Just A Thought – August 1August 1, 2018
Your Establishing FactorAugust 2, 2018
In many locations across the country, a new school year is just around the corner. Students will again be assembling to tackle another year of studies and perhaps graduation. Now is a good time to find out what has transpired in Susan’s quest to find the box. Part 3 continues now.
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By Charlene Elder
Susan had extra free time the following afternoon and she took full advantage of it. She immediately headed to the attic while her mother, brother, and grandma took a nap. After turning the light on and finding a dusty old chair, she sat down, and opened the nearest bin. It contained a lot of notes her grandfather had written. On quite a few pages she found the same reference he’d made, Galatians 5:6, ‘faith works by love’. She wasn’t sure what it all meant until nine simple words jumped off the page. Faith produces love, and love grows out of faith. Her grandfather had underlined it in his notes. She thought on that phrase for several minutes while sunlight filtered through the small attic window. And, as if on cue, a ray of sunlight highlighted her lap and those words.
Susan felt an immediate warmth inside her. She took a deep breath and smiled. I think I get it! When I believe in God, His loves grows in me which causes my faith and belief in him to grow. Wow!
Still contemplating this new revelation, Susan’s grandmother called for her so she quickly put the papers back in the large bin, turned off the light, and headed back downstairs. Grandpa’s BOX has to be up there somewhere. I’ve got to find it.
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Several days later while Susan cleaned the breakfast dishes her grandmother yelled. “Susan, come quickly and help!” It was an urgent yell.
Susan dried her hands as fast as she could and ran into the sunroom where her grandmother held a cold compress to her mother’s forehead.
“What wrong, Grandma?”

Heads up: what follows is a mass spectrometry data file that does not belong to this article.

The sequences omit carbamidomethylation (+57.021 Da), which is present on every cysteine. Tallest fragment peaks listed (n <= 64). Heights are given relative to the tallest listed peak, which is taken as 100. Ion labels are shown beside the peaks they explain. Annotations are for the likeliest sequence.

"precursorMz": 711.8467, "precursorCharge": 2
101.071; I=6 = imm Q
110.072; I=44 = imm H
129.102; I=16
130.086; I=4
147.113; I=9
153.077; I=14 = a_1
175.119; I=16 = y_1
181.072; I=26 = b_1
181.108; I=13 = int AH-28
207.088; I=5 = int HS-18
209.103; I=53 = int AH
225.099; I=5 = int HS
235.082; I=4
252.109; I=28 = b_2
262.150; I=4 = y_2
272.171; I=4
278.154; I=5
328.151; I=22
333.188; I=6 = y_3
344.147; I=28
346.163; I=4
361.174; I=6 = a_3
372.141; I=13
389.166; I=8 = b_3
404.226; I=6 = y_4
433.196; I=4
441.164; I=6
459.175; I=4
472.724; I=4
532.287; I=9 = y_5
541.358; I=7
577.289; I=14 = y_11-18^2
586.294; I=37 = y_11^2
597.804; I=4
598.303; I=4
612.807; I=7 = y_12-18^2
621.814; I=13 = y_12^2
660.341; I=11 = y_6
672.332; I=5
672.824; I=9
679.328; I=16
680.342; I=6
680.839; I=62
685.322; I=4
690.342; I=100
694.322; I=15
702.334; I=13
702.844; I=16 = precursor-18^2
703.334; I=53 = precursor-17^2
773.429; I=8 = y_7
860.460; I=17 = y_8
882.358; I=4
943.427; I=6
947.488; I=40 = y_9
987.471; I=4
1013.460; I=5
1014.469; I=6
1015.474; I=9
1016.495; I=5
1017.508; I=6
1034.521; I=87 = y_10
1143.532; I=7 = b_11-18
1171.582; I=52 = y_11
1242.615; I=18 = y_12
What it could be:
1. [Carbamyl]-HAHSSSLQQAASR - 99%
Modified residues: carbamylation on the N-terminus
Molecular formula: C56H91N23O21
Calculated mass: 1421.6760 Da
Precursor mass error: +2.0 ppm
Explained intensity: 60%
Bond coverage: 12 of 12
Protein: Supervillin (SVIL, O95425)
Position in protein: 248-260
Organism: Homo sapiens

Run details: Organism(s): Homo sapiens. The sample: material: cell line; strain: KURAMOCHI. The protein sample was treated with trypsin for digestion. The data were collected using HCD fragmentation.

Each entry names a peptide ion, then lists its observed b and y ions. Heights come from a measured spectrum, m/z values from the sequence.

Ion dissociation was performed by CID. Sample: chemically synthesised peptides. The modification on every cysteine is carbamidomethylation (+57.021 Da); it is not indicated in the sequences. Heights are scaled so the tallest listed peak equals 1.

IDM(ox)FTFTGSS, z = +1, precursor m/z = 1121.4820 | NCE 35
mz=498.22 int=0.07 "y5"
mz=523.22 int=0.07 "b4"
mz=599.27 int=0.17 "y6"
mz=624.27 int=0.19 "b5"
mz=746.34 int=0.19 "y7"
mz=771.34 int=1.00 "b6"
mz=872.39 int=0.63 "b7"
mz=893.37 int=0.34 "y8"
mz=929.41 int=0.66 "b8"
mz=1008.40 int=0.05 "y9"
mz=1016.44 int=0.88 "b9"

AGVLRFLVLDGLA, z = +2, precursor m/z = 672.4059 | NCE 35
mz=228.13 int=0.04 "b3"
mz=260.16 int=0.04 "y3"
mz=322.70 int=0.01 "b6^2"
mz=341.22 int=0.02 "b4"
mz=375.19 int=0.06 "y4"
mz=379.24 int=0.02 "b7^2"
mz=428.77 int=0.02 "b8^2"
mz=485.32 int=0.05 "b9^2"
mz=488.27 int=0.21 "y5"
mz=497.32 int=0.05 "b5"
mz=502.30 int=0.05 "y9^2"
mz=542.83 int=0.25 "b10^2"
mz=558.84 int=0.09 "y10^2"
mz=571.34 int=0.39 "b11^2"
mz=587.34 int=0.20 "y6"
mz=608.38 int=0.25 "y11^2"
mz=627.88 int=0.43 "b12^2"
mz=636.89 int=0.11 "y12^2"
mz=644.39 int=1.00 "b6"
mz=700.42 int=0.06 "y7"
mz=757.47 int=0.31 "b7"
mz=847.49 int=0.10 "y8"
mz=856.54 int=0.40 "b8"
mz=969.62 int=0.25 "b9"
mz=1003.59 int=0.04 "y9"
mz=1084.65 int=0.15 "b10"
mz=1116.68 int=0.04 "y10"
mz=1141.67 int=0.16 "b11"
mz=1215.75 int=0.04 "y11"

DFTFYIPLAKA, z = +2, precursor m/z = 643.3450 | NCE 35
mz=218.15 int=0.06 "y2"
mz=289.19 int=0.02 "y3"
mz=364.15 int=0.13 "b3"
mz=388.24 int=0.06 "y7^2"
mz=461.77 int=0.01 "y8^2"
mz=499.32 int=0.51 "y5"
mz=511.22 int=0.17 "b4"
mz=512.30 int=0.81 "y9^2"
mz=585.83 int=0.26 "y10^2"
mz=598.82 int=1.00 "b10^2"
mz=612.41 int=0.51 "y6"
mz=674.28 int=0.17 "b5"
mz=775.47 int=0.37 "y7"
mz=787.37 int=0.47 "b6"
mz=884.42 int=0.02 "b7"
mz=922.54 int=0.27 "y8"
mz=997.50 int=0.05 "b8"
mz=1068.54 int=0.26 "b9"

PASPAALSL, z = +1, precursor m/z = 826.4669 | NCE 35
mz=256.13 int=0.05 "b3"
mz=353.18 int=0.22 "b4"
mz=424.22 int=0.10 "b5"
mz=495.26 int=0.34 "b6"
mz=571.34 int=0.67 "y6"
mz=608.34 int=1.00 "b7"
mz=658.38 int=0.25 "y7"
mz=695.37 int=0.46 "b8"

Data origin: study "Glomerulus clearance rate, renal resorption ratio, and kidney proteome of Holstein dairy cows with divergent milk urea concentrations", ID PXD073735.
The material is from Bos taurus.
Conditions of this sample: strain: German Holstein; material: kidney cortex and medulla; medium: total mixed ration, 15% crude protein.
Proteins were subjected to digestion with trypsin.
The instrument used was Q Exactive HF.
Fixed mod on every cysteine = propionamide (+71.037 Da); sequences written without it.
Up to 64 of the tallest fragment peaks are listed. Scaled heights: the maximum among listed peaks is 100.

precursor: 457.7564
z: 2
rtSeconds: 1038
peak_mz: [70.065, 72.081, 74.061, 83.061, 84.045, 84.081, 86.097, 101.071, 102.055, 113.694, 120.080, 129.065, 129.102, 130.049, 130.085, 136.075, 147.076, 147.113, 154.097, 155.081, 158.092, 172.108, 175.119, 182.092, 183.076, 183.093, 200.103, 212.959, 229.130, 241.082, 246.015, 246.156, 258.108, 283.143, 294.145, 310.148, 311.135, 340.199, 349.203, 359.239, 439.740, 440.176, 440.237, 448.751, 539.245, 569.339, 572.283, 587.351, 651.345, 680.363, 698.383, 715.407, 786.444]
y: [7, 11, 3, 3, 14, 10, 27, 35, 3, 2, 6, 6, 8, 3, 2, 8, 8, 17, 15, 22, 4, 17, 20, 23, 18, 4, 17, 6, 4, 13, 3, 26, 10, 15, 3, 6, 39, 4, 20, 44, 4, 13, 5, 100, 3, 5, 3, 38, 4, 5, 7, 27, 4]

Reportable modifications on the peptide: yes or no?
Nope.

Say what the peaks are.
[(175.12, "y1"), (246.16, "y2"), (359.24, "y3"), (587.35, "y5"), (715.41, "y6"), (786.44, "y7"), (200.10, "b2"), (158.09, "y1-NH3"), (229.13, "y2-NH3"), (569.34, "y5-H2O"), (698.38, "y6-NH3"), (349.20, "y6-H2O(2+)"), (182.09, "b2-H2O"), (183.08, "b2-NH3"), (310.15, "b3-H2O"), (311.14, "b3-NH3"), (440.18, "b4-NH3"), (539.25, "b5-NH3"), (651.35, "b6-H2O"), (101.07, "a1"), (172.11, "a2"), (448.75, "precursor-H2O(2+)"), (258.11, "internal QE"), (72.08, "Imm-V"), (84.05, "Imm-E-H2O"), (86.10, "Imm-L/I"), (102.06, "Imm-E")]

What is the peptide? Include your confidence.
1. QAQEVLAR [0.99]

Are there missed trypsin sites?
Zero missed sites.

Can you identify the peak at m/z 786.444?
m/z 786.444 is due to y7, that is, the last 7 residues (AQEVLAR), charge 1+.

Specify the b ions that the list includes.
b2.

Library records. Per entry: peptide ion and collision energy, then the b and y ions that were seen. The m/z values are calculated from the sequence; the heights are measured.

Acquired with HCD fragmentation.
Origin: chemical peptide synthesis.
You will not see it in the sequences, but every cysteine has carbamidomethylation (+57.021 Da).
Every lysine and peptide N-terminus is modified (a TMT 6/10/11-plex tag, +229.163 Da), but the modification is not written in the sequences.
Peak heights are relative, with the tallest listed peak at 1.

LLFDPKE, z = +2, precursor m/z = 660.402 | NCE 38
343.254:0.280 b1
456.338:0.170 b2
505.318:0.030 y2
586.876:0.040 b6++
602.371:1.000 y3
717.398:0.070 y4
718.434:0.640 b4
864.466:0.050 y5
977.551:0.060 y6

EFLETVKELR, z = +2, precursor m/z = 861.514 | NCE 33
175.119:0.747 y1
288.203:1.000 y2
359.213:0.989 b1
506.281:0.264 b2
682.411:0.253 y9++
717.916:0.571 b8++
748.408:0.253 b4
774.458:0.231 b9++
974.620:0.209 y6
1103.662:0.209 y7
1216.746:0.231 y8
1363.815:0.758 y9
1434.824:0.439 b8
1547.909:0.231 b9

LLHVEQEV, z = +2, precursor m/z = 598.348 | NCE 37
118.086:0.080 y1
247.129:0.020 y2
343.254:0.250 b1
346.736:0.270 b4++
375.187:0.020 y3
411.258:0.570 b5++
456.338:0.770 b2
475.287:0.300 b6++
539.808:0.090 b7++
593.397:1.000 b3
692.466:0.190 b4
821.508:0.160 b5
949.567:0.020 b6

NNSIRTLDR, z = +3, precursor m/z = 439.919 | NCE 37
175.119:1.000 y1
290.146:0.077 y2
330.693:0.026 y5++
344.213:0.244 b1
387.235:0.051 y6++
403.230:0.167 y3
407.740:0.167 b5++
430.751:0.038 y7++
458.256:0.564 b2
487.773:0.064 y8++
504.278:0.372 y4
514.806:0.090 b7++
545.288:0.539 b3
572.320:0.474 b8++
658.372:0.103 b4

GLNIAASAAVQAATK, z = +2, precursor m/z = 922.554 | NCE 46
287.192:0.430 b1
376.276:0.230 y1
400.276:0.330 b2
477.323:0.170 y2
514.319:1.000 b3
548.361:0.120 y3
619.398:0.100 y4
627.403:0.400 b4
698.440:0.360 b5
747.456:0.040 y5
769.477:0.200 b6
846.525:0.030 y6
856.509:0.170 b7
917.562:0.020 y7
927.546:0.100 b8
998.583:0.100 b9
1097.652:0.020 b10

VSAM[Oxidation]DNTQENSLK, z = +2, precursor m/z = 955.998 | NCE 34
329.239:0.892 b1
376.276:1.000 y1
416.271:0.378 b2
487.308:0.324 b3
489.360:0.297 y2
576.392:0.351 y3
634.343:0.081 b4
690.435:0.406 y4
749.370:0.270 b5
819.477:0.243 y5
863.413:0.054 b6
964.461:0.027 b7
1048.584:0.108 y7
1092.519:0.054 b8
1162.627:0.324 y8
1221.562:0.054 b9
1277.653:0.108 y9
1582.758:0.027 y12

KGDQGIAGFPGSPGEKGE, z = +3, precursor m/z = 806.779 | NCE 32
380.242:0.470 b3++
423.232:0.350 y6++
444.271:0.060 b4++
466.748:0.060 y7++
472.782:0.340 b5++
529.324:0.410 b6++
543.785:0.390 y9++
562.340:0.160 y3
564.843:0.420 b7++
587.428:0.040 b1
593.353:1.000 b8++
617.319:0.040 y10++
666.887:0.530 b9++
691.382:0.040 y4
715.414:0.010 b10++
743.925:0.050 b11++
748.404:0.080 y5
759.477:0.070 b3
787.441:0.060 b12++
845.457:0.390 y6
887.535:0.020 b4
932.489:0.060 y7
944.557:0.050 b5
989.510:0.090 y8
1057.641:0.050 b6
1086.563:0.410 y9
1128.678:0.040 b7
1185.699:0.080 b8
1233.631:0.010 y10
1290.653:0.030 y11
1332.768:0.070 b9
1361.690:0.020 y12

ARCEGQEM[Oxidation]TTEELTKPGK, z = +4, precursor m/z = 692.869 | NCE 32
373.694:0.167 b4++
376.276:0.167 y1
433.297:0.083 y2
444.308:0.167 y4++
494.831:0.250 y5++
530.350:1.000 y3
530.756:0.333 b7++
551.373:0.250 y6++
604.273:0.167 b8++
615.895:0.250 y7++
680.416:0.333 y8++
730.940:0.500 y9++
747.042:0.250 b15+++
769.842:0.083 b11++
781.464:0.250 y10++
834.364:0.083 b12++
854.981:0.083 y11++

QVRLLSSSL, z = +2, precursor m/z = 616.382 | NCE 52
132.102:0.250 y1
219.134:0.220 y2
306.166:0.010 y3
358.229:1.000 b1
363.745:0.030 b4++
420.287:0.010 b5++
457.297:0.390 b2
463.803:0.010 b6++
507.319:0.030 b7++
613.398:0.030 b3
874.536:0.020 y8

“Your mother has a fever. I think you need to call your Dad. We need to get her to the doctor right away.”
Susan didn’t wait for further instructions but quickly grabbed the phone dialing her father’s work number. She waited while the phone rang, her heart pounding. Finally her father answered. It didn’t take more than hearing “Daddy, Momma’s got a high fever” for him to hang up the phone and run out of his office.
Susan heard the squeal of the brakes before she saw the family car screech to a stop in front of the porch steps. Her grandmother already had her mom wrapped in blankets to keep her warm. Even with the high fever, her mother shivered uncontrollably.
“Susan,” her father hollered as they got her mother into the car. “Look after your brother. We’ll call you as soon as we know more. Please stay here.”
Susan just stared as they drove down the driveway and out of sight. Her heart hurt. It felt like she had just run a marathon and couldn’t catch her breath. Fear began to creep into her thoughts. She couldn’t lose her mother. She had to get better. She just had to.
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After checking on her brother, Susan paced in front of the living room window. She tried combating the horrible thoughts going through her mind. O, God, help my mamma get better. I don’t want to lose her! We can’t lose her!
A mild wind blew the curtain in the living room but Susan hardly noticed. She stared out the window and didn’t notice the dark clouds fast approaching. She glanced at the phone. Why doesn’t it ring? She walked across the creaky floor and opened the front door as a big gust of wind assaulted her. She didn’t feel the wind but heard an echo.
There it was again. The Box.